[Well-curated weekend] Trip down memory lane begins with piping hot bowl of sujebi
View of Samcheongdong Sujebi located in Samcheong-dong, Jongno-gu, central Seoul (Park Yuna/The Korea Herald)
To make “sujebi,” a humble winter dish to warm the heart and the stomach, bite size flour dough pieces roughly torn and pulled thin by hand are added to boiling savory broth and served at the table in a clay pot.
Records show that the dish originated in the royal kitchen of Joseon. However, the hearty one-pot meal is better known today as a poor man’s fare -- a stripped-down version might just require some flour and dried anchovies. Indeed, it is now seen as nostalgic food among the elderly who used to have it as the mainstay of their meals in the aftermath of the Korean War, when rice was scarce and flour was distributed as food relief.
Samcheongdong Sujebi has been a local haunt since 1982 in Samcheong-dong, a cozy neighborhood right next to Gyeongbokgung where you can taste the Korean soul food. The decades-old restaurant is so popular that people have to stand in a long line to get in, especially during the peak lunch hour. The popular combination here is sujebi and gamjajeon, or potato pancake, which is another must-try at the restaurant. The golden brown potato pancake is crispy on the outside and soft in the inside.
Broth for sujebi is typically made with dried anchovies and kelp, simmered for minutes or hours for a rich flavor. Served in a crock, the flavorful broth and chewy dough pieces make for the perfect comfort food in the harsh winter.
Two different types of kimchi -- radish and cabbage -- are placed on each table to go with the piping hot sujebi.
Department stores, symbol of modernity in Korea
Cosmetics case, powders and blush sold at the Hwashin Department Store (Kim Hae-yeon/ The Korea Herald)
The Seoul Museum of History is holding a special exhibition titled “Whashin Department Store: Jongno’s Old Landmark” at the Gongpyeong Historic Site Museum.
During the 1930s when Korean was under Japanese colonial rule, Seoul, or Gyeongseong as it was called at the time, was known as the “golden age of department stores.” The five major department stores of the time -- Hirata, Minaki, Jojiya, Mitsukoshi and Whashin -- were commercially successful.
Whashin, which started out as a small store, called itself “the only department store established by a Korean,” and became a national landmark that citizens of Gyeongseong wished to visit.
In the exhibit, the urban consumer culture that was fueled by the Western-style six-story building and neon signs are well represented through maps, three dimensional artworks and storytelling via a video interview of those who resided there at the time.
An umbrella and briefcase sold at the Whashin Department Store (Kim Hae-yeon/ The Korea Herald)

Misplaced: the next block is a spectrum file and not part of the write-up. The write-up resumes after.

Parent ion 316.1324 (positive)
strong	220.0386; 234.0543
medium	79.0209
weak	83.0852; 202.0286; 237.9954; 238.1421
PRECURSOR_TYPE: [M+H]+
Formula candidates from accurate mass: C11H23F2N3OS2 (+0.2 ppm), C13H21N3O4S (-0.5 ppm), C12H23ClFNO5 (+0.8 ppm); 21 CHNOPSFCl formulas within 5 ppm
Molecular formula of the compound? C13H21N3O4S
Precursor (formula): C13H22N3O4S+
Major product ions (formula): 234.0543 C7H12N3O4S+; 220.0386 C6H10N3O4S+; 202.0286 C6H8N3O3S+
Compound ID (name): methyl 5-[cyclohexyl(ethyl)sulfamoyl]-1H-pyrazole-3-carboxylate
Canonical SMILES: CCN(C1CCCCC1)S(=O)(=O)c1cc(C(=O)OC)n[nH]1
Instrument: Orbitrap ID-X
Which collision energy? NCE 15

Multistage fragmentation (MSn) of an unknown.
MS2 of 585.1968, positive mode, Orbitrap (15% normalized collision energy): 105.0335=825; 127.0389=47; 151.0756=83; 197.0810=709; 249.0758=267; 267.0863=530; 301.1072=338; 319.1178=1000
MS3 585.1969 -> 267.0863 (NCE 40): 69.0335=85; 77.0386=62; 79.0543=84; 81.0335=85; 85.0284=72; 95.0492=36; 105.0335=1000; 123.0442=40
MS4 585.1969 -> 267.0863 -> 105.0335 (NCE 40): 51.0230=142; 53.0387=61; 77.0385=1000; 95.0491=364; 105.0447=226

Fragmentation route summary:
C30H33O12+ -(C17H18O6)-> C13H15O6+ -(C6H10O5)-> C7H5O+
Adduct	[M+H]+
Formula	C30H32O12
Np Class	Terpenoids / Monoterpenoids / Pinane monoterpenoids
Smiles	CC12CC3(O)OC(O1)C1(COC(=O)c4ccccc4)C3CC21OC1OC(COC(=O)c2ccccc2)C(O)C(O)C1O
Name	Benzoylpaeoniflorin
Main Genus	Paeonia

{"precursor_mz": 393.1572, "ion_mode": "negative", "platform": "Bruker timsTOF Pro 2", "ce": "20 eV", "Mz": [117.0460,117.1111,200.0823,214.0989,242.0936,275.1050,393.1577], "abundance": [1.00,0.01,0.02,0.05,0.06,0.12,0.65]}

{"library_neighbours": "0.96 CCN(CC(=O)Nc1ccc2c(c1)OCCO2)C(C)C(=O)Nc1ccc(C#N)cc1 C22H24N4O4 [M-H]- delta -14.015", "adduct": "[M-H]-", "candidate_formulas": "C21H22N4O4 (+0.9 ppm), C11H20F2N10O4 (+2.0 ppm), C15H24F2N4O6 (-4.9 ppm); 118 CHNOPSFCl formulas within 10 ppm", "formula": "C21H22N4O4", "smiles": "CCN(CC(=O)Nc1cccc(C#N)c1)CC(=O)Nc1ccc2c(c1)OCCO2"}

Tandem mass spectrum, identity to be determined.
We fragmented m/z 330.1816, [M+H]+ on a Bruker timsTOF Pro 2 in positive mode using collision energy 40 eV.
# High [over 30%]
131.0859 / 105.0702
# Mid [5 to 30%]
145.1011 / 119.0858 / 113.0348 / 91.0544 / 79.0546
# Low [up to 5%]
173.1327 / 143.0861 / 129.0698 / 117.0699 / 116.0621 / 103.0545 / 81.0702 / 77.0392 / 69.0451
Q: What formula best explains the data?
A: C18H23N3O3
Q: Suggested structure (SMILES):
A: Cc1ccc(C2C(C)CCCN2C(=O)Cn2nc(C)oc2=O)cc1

Daily commodities and fashion attire sold at Whashin, including receipts and price tags that speak of the latest trends, are also on display.
Half a century since its opening in 1937, Whashin was inevitably torn down to meet the needs of the Jongno Expansion Plan, and as a result, Jongno Tower stands in its place today.
Entrance to “Whashin Department Store: Jongno’s Old Landmark” (Kim Hae-yeon/ The Korea Herald)
On the way out, visitors can also drop by the permanent exhibit at Gongpyeong Historic Site Museum on 16th to 17th century Joseon sites. The museum displays in detail various relics and recreated models of the sites marked with where the houses had been built. Visual and audio materials also help visitors imagine the surroundings and culture of the Joseon era.
The museum is open from 9 a.m. to 6 p.m, Tuesday to Sunday.
Zombie horror film ‘#Alive’
Actor Yoo Ah-in takes the role of YouTuber Oh Jun-u who struggles to survive in a zombie apocalypse in “#Alive.” (Lotte Entertainment)
If the 12-part Netflix zombie thriller “All of Us Are Dead” was not enough, you can check out another famous Korean zombie flick, “#Alive,” this weekend via video streaming platform Netflix.
The film, directed by Cho Il-hyung, revolves around two survivors in an apartment complex during a zombie apocalypse.
Actor Yoo Ah-in takes the role of Oh Jun-u, a YouTuber and gamer, who slowly recognizes that he is being isolated from the outside world after staying in his flat. Another lead character, Kim Yu-bin, played by Park Shin-hye, meets Jun-u after escaping the sudden outbreak of a zombie disease.
Unlike other famous zombie series, the film wastes no time in explaining the source of the virus and the behavioral patterns of the undead.
“#Alive” heavily focuses on the psychological state and change of emotions of the lone survivors instead of the action sequences.
Zombie-genre fans, who enjoyed the US horror movie “Alone” (2020), will definitely love watching “#Alive,” since it was written based on a 2019 script from “Alone” writer Matt Naylor.
With many famous zombie works produced in unique settings -- a high-speed KTX train in “Train to Busan” (2016), a Joseon era palace in “Kingdom” (2019), and an abandoned building complex in “Peninsula” (2020) – “#Alive” taking place in a typical Korean-style apartment hits closer to home than other zombie films.
The 100-minute film is available on Netflix with English subtitles.
By Korea Herald (email@example.com